Putting Congregations into their Local Communities

11 Oct 2020 by Rev Andrew Smith in: Letters, Thoughts, News

Video interview with
Tuggeranong - Putting our congregations into their local communities

From Rev Andrew Smith
Presbytery Minister - Congregation Futures

For the meeting of Presbytery that was held on Saturday 15 August, a series of four video interviews with parts of our Presbytery were prepared to help members of Presbytery get ready for group discussions during the meeting. The response to the videos was very positive, so it seems worthwhile indeed to put them out to the wider Presbytery through the weekly notices. This week I’d like to share the third video in the series, along with how it got me thinking. It is a video interview with four of the people from Tuggeranong Uniting Church.

You can view the video through this link – https://vimeo.com/447030335/9f50ad75cd A huge thank you to Amy from our Presbytery Office for organising the interview and making it available to us. Thank you as well to Sue, Bill, Dorothea and Elizabeth for being part of the interview.

The interview engages conversation around the challenges Tuggeranong might be facing if the social restrictions for COVID are extended for another 12 months or more, and also asks how these COVID times have led to reimagining what church is. With the restrictions for social distancing, it is not possible for the Tuggeranong congregation to fit in its church building. So, changes had to be made. For these changes they needed flexibility, adaptability, and a preparedness to take risks and be experimental. 

As part of reimagining how they would be church, they made a combined effort for zoom training that resulted in almost the whole congregation being assisted onto zoom. The Sunday worship service is on zoom with people joining from their homes along with a small COVID safe group connecting via zoom from the church buildings. In addition, written copies of the service are available for people. This gives greater options for people to connect. They have introduced another service based around meditation on a weekday for people who can’t make it on Sunday mornings, and there are three Bible studies on zoom. One of the latest experiments is zoom Sunday school!

Also as part of reimagining how they would be church, the congregation is finding new ways to put themselves into the local community. They planted bulbs around the church property to join in Floriade Re-Imagined, and collaborated with SouthFest, See-Change Tuggeranong and Erindale Neighbourhood Garden to create SpringFest that happened weekend before last. This brought together the church’s annual Spring Fair with the annual Tuggeranong-wide SouthFest that otherwise would have been totally cancelled due to COVID restrictions. Having researched the local community’s interest during this COVID time in growing their own food and keeping chickens, it made complete sense to the church for SpringFest to celebrate themes of resilience and sustainability. The church also included a pet blessing service over the weekend to connect with the increased popularity of pets during social restrictions. Through these shared interests, the congregation hopes to build ongoing relationships with their local community.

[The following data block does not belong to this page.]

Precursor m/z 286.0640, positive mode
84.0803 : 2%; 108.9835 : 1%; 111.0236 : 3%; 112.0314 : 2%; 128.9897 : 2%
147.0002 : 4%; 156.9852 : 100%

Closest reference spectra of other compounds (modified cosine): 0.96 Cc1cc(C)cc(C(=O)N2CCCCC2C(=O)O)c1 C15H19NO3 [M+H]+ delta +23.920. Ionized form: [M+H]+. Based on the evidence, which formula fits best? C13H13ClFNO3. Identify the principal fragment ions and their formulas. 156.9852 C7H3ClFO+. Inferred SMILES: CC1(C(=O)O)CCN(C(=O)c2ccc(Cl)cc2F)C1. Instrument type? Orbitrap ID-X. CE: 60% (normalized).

One of the parts of Tuggeranong’s story that grabs my attention is how they look for new ways to put themselves into their local community. Having a focus on looking for these kinds of opportunities is a shift in thinking from most of the history of the Christian church. For hundreds of years the Christian church in the West had centre place in towns and cities – just look for the prominent church buildings. In that time the Christian church has expected that people would come to it, and that being part of the church meant turning up to the building on Sundays at the set time for a worship service. The church no longer has that central position. 

The shift is happening in which the Christian church understands the importance of putting themselves into their local community. Some further clarification is needed here because it is not putting ourselves in our local community for the purpose of extracting people and bringing them back to our Sunday worship services in our church buildings (although some people may choose to come on Sunday mornings). Rather, it is putting ourselves in our local community and staying there. It is staying there, and together finding ways that resonate for gathering around Christ and growing as disciples (which may or may not include gathering for worship in the ways that we are used to).

Another part of Tuggeranong’s story that grabs my attention is them being flexible, adaptable, and prepared to take risks and experiment. These characteristics are very much needed as the Christian church seeks to put itself into the local community and to stay there. This sounds very much like what God has done in Christ. We can think of God as being flexible, adaptable, and prepared to take risks and experiment when God took on the human form in Jesus Christ (Philippians 2:1-11) and pitched a tent in the world (John 1:1-14). The Christian church is to follow God in this pattern.

The Mission Shaped Ministry journey, the Godsend App, and Mike Frost’s “Surprise the World” are all tools for helping us as church to follow God in this pattern. They offer us lots of help along the way, which we need because it is a big change from how the Christian Church has operated for hundreds of years. At the moment there are plans in our Presbytery to start another group of people on the Mission Shaped Ministry journey from term 2 next year. If you are interested in any of these tools, please contact me.